Around 2008, the very best meme on the entire internet was the Downfall parody.
It’s based on a clip of the German film Downfall, from a scene where Adolf Hitler, losing WWII from his underground bunker in Berlin, is told he cannot win the war – and absolutely loses it at his underlings.
Turned out that you could put a rant just about anything in the subtitles, and it would be funny.
Of course, the reason the meme works so well is because of the absolutely compelling original performance, by Swiss actor Bruno Ganz.
He was also in the Kate Winslet film The Reader and Wim Wenders’ cult classic The Wings Of Desire, among dozens of other credits. And he nearly played Richard Gere’s role in Pretty Woman, which suggests an alternative universe where Richard Gere played an unravelling Hitler to critical acclaim.
He was also considered the greatest living actor in the German-speaking theatre.
But unlike most acclaimed and beloved Swiss theatre actors, he also brought joy to millions and gained a new level of notoriety for his most famous performance through an extremely silly appropriation of it that gave us a new way to complain about stuff.
Ganz never made any public comments about the meme, but the film’s director, Oliver Hirschbiegel, said in multiple interviews that he loved them.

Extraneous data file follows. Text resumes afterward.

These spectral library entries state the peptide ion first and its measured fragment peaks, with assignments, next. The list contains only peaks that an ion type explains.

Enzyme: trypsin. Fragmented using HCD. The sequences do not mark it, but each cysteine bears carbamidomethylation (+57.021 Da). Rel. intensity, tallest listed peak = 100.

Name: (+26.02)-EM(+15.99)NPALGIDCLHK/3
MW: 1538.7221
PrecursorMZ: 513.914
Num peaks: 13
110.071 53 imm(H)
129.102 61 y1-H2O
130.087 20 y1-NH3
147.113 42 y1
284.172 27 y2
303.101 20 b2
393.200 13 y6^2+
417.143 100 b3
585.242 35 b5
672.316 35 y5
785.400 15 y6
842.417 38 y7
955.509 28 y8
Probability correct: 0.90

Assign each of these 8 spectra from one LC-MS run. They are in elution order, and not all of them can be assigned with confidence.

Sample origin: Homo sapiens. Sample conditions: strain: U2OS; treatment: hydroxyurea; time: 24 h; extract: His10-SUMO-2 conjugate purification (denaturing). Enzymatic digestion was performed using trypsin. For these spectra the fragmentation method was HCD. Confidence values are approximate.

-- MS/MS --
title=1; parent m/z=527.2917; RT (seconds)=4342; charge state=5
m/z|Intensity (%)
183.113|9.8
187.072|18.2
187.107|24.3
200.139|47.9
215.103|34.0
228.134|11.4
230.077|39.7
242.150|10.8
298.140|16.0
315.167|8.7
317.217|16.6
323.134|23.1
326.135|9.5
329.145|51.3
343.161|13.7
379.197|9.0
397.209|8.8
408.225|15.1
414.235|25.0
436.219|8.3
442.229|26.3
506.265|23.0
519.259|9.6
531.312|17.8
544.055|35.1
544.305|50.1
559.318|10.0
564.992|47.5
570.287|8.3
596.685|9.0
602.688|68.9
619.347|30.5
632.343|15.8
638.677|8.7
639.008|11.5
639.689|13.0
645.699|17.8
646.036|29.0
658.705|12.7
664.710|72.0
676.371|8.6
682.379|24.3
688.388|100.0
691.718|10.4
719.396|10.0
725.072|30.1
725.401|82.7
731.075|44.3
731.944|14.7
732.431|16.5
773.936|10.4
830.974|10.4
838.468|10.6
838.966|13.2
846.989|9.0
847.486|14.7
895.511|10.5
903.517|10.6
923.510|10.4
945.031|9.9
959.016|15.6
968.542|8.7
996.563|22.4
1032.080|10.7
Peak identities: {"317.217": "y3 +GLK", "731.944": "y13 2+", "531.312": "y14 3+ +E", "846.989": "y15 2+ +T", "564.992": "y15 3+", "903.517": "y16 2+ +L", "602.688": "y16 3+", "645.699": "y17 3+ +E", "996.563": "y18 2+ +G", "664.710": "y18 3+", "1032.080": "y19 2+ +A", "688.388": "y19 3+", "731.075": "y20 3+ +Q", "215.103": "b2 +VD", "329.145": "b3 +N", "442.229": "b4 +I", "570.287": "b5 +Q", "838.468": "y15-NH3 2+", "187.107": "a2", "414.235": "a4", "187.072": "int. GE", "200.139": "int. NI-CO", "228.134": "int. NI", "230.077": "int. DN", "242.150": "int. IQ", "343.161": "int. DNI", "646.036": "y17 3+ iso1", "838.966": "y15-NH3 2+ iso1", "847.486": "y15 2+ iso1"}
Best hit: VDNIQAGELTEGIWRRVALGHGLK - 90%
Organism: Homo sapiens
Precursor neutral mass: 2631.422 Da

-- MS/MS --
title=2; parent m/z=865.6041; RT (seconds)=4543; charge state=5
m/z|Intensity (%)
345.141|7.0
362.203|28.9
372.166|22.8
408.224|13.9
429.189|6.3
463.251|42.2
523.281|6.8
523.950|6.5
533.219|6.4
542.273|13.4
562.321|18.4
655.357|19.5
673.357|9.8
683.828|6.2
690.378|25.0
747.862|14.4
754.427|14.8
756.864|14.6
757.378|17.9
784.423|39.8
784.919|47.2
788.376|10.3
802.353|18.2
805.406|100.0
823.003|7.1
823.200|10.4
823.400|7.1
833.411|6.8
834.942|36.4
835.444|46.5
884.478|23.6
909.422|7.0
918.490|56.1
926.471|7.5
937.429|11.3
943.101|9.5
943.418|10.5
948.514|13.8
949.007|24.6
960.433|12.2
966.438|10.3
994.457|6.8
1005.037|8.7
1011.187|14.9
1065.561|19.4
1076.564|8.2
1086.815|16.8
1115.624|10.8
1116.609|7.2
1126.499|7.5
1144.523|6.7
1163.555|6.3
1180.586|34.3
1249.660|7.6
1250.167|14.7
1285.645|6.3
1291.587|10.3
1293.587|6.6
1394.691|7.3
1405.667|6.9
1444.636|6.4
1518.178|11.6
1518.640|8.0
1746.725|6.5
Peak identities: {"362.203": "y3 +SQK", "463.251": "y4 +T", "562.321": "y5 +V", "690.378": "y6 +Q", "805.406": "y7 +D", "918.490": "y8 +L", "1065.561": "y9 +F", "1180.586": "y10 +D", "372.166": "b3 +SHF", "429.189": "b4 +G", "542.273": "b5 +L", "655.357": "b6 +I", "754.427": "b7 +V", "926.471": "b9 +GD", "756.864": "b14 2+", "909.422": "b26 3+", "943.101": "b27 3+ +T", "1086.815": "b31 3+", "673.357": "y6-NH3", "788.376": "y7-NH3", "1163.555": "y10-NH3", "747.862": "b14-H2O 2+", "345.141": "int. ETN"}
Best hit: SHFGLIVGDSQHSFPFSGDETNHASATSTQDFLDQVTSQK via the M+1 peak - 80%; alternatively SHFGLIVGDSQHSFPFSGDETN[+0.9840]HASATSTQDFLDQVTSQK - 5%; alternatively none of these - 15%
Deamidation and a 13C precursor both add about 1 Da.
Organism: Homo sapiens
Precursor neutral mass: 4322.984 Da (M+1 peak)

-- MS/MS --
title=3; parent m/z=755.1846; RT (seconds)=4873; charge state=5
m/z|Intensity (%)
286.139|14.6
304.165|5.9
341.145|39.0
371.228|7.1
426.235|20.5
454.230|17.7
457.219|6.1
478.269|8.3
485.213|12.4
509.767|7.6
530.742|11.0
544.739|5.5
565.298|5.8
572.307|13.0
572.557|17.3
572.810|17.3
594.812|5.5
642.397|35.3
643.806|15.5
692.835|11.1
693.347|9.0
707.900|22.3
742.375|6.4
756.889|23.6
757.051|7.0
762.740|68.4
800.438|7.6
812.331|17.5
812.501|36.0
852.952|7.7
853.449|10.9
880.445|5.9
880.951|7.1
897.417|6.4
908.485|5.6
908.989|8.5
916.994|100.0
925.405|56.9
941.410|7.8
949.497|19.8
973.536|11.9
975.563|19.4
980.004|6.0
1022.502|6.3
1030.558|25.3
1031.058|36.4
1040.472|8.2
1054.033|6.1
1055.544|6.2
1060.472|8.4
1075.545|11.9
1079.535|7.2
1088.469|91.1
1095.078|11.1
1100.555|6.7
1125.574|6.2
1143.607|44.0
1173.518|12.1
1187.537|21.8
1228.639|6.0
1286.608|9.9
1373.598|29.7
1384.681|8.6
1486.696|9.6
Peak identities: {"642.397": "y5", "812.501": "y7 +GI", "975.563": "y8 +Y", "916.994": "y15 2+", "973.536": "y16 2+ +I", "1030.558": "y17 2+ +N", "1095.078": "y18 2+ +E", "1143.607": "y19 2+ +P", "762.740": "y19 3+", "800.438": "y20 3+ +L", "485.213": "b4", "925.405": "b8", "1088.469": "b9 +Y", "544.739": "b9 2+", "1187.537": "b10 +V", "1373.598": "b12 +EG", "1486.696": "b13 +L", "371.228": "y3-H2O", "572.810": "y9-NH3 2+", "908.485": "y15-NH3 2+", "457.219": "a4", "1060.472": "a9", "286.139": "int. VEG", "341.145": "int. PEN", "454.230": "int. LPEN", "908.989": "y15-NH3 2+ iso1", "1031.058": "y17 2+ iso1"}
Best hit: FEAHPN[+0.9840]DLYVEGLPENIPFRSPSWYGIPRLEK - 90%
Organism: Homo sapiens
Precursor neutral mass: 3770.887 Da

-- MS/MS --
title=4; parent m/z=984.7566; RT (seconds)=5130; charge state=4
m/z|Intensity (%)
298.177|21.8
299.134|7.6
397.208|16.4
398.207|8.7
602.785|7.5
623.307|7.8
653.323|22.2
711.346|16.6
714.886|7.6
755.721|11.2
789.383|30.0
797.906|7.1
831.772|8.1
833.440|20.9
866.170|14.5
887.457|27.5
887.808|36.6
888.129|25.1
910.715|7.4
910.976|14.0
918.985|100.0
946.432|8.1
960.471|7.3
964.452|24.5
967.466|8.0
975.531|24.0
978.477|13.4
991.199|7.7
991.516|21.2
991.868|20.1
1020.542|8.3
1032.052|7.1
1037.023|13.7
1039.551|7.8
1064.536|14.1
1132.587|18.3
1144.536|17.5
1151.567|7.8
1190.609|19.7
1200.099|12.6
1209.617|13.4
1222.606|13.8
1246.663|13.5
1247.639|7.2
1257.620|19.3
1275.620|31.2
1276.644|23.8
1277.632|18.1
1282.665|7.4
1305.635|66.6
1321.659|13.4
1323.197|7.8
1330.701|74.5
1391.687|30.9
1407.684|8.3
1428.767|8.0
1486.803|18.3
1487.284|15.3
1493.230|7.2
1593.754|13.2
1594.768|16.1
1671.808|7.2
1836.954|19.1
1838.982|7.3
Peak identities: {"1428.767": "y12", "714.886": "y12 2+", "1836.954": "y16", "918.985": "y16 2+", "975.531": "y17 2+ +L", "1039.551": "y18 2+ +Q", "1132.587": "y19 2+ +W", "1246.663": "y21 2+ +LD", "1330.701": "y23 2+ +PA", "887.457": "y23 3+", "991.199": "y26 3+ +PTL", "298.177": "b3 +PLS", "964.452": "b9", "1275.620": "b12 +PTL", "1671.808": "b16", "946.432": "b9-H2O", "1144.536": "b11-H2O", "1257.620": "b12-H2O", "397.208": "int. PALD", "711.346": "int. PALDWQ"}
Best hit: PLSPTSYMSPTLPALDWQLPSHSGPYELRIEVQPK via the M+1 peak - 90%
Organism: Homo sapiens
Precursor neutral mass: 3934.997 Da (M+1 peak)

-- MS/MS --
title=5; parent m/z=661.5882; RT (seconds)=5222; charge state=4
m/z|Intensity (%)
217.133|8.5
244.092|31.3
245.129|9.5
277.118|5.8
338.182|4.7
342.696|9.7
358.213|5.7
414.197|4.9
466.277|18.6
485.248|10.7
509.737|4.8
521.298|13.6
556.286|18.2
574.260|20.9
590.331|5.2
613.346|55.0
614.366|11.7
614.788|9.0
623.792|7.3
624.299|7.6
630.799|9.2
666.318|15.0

“I think I’ve seen about 145 of them!” he told NY Mag in 2010. “Of course, I have to put the sound down when I watch. Many times the lines are so funny, I laugh out loud, and I’m laughing about the scene that I staged myself! You couldn’t get a better compliment as a director.”
“The point of the film was to kick these terrible people off the throne that made them demons, making them real and their actions into reality.
“I think it’s only fair if now it’s taken as part of our history, and used for whatever purposes people like.”
And in 2015, he told The Big Issue:
“Humour comes from intelligence and where there is intelligence there is curiosity and if you are curious and asking questions there will not be war.
“Laughing is the best cure to ensure the evil is kept at bay.”
Ganz’ performance in that scene goes beyond genuine terror or memeworthy rants – it gave us a little of the best and worst in ourselves.